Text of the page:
The next morning I had everything hooked up again in the same spot at the Forest Preserve (located in a suburb of Northern Illinois). I moved the Cross Country Preselector to be directly connected from the roof, then to the antenna switch on the “Breadboard” (see part 2) to better prevent overloading. I turned on the Verizon battery pack and nothing. No Pre-amp light. Switched it on, off, on, off – nothing. So, I thought I must have burnt it out the previous session?
Later on, I found it was some sort of short in the switch and I will have to move the D-cell batteries to a backup battery pack. In the meantime, I had to do without the Pre-amp and was forced to extend the MFJ antenna all the way. With the 18 inch extension attached to the magnet mount, that was a total of 18.5 feet from antenna tip to the top of my car roof.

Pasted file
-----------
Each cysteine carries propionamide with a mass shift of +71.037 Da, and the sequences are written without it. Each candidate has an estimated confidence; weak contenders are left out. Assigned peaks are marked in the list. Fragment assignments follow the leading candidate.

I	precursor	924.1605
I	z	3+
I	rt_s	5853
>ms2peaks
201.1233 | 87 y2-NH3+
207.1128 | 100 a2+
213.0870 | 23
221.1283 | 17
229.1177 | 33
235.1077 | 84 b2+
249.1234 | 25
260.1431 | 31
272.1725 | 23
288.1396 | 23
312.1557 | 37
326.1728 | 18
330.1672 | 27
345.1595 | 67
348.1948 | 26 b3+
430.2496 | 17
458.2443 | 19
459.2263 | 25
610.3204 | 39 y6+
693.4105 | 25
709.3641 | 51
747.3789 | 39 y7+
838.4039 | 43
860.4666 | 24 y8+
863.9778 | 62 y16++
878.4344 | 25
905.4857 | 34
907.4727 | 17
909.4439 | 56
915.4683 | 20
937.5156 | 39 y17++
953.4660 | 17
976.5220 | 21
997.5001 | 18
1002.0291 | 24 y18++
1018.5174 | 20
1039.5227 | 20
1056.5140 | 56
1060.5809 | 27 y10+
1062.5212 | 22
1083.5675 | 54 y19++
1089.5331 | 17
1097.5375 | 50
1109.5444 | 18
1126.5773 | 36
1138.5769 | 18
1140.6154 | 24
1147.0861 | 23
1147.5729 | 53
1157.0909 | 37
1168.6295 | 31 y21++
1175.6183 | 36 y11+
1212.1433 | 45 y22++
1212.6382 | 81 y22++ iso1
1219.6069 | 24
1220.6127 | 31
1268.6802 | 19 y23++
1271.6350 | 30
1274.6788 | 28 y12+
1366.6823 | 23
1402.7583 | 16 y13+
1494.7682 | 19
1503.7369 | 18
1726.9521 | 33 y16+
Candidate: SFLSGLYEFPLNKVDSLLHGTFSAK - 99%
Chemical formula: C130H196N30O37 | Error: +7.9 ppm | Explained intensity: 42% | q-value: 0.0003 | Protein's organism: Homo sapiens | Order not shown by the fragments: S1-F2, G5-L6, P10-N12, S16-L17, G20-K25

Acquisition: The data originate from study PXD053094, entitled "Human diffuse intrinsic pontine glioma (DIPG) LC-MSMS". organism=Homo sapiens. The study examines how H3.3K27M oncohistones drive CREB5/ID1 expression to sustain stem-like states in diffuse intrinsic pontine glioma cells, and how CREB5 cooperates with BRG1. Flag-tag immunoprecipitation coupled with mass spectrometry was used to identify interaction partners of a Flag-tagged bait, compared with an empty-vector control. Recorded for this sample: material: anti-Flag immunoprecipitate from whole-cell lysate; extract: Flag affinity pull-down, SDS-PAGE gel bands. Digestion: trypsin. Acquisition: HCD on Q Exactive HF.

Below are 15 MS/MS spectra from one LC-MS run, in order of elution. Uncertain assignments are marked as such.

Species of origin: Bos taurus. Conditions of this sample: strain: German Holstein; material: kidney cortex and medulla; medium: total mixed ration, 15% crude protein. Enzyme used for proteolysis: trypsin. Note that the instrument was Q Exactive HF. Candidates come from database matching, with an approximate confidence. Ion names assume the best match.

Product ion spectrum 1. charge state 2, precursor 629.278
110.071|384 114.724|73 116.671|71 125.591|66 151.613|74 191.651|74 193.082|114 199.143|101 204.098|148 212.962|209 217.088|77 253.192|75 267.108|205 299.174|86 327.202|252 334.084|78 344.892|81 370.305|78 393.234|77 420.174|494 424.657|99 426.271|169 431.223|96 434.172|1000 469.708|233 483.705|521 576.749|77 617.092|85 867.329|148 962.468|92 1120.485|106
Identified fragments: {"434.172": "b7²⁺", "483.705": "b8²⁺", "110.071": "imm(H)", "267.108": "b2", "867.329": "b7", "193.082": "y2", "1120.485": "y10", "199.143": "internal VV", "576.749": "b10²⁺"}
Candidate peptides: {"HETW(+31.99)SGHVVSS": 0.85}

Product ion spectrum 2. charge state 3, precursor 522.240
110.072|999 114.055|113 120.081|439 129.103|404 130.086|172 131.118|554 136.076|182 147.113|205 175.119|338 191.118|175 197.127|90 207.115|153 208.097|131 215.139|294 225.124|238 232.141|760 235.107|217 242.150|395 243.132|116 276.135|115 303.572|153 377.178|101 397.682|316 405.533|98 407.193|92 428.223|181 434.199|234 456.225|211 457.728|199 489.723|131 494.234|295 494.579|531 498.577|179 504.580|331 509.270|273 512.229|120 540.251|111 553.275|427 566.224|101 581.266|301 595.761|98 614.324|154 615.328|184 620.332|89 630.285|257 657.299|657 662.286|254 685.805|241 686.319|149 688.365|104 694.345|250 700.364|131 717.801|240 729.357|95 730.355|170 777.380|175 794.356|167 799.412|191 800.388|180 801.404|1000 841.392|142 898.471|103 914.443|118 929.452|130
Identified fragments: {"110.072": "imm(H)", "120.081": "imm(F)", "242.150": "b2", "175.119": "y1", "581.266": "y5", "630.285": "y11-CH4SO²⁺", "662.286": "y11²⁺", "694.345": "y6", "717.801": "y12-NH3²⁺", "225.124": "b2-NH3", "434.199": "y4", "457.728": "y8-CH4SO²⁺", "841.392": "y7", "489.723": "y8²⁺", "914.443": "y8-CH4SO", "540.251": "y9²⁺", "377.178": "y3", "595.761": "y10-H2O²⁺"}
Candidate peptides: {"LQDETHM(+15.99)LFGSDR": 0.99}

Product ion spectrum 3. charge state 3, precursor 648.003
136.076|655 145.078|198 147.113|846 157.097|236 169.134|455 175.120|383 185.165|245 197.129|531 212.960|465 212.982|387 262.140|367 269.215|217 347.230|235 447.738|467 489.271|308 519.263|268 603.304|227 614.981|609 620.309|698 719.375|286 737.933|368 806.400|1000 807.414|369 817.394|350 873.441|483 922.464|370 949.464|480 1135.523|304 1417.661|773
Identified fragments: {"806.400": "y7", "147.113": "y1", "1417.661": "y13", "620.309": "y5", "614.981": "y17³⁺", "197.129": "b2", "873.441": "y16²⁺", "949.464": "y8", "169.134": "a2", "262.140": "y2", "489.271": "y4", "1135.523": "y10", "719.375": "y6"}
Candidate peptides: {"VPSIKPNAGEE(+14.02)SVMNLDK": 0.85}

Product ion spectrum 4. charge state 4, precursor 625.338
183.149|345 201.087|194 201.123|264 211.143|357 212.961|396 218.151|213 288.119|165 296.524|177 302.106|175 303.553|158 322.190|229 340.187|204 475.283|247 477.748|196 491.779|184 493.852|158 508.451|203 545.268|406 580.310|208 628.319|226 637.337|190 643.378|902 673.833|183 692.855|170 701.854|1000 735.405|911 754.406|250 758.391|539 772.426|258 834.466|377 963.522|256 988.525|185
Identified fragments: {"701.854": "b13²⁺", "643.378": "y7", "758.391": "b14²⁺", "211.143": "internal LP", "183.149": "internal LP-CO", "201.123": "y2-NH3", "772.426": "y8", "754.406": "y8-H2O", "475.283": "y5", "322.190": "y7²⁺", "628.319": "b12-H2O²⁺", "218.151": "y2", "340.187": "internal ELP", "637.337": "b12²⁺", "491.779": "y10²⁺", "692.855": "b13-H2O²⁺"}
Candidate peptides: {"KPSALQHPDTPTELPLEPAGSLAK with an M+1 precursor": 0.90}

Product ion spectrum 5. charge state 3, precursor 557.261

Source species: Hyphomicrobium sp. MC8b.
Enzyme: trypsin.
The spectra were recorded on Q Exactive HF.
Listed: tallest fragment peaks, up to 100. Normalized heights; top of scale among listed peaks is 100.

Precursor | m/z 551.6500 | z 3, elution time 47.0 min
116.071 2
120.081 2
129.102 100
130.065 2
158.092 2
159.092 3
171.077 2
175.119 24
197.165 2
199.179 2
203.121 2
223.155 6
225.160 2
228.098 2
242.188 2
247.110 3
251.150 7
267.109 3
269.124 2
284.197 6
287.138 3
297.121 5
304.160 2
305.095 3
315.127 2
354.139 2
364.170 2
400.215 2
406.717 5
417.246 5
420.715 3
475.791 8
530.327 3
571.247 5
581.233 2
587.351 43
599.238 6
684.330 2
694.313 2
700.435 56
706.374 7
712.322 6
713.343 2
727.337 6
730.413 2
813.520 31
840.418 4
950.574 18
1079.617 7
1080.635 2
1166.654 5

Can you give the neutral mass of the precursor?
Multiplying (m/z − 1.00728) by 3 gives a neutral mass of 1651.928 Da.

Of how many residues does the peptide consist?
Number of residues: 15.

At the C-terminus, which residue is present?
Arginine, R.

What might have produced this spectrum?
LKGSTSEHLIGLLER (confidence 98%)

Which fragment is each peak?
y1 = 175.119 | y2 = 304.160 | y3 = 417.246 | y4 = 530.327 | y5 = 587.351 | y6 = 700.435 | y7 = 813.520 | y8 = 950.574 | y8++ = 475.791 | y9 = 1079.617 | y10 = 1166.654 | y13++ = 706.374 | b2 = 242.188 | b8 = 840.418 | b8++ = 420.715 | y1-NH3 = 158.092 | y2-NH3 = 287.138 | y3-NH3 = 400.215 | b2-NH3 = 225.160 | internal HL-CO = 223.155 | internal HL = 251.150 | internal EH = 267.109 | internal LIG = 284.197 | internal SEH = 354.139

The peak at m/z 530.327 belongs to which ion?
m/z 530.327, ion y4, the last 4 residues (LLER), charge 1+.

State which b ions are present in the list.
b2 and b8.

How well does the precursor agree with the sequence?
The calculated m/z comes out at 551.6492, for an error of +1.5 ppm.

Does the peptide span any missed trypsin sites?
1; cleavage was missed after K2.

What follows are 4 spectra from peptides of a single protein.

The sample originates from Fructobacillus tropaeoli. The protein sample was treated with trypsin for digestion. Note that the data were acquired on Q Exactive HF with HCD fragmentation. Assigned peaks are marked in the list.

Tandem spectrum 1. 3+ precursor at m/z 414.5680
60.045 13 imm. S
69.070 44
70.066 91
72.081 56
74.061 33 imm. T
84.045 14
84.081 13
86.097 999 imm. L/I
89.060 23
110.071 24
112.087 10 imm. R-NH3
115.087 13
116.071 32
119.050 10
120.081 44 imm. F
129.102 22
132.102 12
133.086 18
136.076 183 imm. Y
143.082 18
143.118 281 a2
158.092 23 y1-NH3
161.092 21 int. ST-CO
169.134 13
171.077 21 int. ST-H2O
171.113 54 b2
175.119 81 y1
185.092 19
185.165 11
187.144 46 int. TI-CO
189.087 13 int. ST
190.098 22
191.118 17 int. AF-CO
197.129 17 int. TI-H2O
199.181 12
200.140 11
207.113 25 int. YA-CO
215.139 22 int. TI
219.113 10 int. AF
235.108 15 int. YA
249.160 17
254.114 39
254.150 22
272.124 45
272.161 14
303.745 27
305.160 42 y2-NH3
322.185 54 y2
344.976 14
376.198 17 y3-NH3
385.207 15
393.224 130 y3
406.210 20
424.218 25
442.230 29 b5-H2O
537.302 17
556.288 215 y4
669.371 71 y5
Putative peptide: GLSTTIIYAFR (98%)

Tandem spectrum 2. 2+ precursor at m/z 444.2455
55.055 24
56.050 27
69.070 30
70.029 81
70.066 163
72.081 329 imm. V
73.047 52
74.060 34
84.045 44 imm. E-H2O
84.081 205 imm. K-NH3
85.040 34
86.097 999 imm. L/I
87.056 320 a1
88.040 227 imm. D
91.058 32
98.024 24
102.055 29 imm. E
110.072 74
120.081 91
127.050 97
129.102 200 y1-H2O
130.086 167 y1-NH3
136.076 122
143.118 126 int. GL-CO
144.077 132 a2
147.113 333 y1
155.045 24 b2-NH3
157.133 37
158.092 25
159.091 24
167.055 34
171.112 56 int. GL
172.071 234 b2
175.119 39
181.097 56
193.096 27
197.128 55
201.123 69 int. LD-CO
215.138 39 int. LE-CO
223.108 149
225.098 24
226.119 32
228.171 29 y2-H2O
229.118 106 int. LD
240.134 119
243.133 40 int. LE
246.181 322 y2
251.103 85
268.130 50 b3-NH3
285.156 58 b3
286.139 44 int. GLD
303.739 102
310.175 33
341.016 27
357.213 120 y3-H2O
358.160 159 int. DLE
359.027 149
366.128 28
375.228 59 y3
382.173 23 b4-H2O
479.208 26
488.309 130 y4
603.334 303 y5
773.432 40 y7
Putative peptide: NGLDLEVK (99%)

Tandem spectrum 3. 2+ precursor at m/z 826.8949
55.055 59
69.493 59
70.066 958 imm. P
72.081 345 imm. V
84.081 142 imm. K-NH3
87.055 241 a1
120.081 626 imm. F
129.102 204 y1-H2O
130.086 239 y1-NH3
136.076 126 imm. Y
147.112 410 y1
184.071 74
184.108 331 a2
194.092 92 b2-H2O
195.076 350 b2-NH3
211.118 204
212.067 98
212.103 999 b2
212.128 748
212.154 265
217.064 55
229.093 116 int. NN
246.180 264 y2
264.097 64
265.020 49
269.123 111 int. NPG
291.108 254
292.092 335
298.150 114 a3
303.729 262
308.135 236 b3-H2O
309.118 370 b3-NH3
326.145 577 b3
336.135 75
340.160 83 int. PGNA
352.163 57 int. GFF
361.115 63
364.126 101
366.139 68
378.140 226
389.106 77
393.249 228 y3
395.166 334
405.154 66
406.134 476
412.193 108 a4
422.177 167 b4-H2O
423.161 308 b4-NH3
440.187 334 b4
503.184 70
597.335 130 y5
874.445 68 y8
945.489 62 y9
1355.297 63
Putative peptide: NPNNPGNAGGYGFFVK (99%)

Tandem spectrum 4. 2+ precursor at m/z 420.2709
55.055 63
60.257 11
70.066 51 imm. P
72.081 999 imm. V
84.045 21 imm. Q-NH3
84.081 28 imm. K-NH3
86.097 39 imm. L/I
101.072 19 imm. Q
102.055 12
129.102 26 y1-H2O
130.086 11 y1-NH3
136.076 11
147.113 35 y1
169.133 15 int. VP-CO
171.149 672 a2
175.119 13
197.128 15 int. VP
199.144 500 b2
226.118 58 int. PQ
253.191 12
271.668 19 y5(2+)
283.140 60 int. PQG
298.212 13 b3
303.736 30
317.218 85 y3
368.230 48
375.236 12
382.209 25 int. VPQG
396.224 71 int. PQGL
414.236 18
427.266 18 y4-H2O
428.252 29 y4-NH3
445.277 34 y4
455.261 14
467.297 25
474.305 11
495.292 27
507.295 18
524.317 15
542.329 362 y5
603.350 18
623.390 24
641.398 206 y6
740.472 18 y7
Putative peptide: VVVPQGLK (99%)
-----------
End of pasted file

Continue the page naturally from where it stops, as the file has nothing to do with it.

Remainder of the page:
This was actually fortuitous since I was already concerned about overloading the Pre-amp or perhaps amplifying background noise. This forced me to test it in a more “barefoot” manner, hearing what it would natively hear without any Pre-amp. It was also lucky there was no wind to blow it over! It seems that if one is in an RFI-quiet area with decent view of horizons, the 20+dB Pre-amp may not be needed, depending on frequency band involved.
I have read that “Norton” style 10 dB Pre-amps and custom handmade transformer baluns are used by Dr. Dallas Lankford in his Low Noise Vertical antennas. I don’t want to get into winding baluns so I am using one Palomar Longwire Balun to simulate the “magnetic” transfer. His design uses two, one 10:1 at the antenna and a 1:1 balun at the feedline into the house. For more reading on LNV antennas, see these references: